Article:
After dropping off our bags at our hostel we took a leisurely walk to Ueno Park, marvelling out the stillness of the morning. Tokyo, despite it’s reputation as a city of epic energy was unexpectedly tranquil in the morning. Our path led us through the Taito district, which is home to countless industrial kitchen suppliers.

Before entering the park’s interior we stopped at C’s Cafe where we enjoyed some truly mouthwatering sandwiches, mine with herbed salmon and Ebany’s with copious amounts of gooey cheese.

Ueno Park was bustling (given that it was a long weekend) and we marvelled at the sheer size and quantity of museums in the park. If you so chose, I’m sure this sprawling cultural hub would provide several days of enjoyment, at least.

To our Ueno Zoo was currently home to two giant pandas, Ueno and Shinshin, who were being treated like the celebrities they are with a pretty sizeable crowd. Pandas are by far the strangest creatures I have ever seen, their plump bodies covered in fluffy white and black fur, casually munching on vegetation lain at their feet. In a way it really was like seeing a celebrity, in the sense that I was seeing something in the flesh that I had previously only seen in pictures or video. I half expected their furry arms to reach up and lift their heads of their bodies, revealing an animatronic interior or sweaty mascot worker. In the Panda (and Christmas) spirit, we snapped a quick picture with a pretty adorable backdrop. This led to a day of strolling through the zoo- enjoying the beautiful grounds.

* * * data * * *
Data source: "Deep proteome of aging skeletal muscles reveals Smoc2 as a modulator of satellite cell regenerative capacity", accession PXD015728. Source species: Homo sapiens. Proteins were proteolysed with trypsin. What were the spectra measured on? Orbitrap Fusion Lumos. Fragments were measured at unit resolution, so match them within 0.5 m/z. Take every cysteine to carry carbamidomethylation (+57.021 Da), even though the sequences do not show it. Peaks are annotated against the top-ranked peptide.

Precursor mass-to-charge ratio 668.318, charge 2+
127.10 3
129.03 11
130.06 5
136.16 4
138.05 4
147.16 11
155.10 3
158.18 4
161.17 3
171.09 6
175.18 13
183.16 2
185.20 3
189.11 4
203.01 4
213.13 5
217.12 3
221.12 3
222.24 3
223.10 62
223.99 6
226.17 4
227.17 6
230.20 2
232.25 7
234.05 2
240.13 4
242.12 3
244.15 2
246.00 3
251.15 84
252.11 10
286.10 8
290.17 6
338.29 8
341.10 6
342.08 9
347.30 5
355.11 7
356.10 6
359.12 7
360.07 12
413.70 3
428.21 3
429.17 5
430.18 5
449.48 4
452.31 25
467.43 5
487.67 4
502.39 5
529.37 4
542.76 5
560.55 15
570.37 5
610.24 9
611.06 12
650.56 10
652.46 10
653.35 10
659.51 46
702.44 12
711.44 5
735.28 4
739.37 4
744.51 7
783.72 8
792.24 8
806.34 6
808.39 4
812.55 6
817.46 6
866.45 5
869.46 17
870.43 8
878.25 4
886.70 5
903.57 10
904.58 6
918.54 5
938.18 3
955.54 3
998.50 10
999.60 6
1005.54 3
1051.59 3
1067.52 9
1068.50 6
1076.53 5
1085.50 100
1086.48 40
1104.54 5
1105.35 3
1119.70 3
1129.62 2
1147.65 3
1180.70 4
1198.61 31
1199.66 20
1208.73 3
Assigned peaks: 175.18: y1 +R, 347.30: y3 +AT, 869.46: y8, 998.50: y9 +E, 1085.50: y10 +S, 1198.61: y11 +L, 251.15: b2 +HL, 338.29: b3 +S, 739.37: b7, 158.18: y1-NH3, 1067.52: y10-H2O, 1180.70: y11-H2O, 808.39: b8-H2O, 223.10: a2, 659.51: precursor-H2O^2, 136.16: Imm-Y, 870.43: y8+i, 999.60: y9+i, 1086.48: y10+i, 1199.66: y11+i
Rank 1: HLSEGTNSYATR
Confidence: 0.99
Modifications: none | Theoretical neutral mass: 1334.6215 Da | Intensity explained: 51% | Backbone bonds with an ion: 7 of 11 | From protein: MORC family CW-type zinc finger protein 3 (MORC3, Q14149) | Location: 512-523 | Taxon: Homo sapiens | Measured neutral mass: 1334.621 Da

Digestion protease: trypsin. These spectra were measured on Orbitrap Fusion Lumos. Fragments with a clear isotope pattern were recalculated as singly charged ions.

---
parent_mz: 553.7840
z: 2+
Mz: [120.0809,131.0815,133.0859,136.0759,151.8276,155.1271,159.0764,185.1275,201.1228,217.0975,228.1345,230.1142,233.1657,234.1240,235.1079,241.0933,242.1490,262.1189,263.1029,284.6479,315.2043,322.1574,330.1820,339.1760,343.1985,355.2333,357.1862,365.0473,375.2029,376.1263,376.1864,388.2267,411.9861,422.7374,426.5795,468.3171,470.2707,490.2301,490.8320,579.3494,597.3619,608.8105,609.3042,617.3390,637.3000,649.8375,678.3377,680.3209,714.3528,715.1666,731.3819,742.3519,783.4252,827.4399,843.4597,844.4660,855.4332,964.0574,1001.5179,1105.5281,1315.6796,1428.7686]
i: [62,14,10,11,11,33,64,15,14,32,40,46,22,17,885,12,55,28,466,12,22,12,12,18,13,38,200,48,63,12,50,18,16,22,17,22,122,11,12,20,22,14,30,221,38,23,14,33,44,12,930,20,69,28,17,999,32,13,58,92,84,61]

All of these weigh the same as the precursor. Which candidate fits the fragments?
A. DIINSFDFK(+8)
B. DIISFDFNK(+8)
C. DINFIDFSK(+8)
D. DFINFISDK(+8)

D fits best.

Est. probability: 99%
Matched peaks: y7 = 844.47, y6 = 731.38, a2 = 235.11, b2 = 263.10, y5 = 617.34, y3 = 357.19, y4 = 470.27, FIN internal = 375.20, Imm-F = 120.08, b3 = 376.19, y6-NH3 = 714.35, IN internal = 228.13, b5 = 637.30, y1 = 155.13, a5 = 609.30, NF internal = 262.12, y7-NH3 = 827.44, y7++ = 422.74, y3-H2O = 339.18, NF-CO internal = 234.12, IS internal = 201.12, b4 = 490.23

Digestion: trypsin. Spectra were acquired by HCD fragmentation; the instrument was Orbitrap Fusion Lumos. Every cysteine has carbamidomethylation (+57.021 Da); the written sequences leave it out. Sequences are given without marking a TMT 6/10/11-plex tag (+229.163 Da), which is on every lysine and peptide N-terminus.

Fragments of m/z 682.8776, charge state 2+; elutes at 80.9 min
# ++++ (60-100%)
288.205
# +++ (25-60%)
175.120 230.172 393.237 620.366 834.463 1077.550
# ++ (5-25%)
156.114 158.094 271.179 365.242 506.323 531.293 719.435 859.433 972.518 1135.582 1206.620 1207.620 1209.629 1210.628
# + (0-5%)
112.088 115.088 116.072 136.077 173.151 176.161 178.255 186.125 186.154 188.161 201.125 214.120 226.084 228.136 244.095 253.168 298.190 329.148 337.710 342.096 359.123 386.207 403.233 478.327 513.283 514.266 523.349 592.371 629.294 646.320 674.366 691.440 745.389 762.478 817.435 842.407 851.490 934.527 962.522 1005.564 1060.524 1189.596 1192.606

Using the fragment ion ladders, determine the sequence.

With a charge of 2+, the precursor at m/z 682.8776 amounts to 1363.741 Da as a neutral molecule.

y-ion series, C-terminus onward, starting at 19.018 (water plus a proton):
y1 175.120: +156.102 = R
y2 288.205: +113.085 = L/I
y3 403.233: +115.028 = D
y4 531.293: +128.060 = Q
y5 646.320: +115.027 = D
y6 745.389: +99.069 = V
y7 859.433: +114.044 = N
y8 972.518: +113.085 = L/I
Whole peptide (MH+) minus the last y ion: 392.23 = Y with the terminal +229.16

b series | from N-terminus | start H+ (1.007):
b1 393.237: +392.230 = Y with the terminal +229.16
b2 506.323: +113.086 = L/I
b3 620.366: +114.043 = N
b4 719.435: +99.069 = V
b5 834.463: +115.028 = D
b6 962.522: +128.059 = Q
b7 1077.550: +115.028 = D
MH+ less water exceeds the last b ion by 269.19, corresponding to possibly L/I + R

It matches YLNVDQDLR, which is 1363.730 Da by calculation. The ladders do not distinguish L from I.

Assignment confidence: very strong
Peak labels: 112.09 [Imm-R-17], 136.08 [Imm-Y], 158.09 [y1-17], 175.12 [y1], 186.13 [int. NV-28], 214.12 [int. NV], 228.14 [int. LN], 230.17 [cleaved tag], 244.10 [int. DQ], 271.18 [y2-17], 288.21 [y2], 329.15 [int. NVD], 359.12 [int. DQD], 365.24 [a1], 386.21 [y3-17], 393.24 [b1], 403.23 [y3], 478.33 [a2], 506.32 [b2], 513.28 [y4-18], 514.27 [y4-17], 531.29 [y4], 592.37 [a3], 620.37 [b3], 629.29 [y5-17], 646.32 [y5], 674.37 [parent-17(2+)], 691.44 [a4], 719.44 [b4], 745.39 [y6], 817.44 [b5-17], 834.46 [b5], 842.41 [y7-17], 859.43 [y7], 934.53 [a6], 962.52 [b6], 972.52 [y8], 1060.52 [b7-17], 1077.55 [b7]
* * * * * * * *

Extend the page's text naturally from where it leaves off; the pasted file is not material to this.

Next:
_DSC0076

_DSC0079

This slideshow requires JavaScript.

Intent on making the most of the day, we spent a leisurely afternoon enjoying Ueno Park, taking in the sculptures and Monet exhibit at the Western Art Museum. This was another reminder of how English-friendly Tokyo is, as there were explanations in English throughout the exhibits. Perhaps it was the break from my daily grind (oh, I’ve become so cliché) or the change in weather. Tokyo felt at once peaceful, with its quiet streets and sunlight filtering overhead, and ripe yet with opportunity for adventure from the density of people and events in your immediate surroundings.

_DSC0157_DSC0160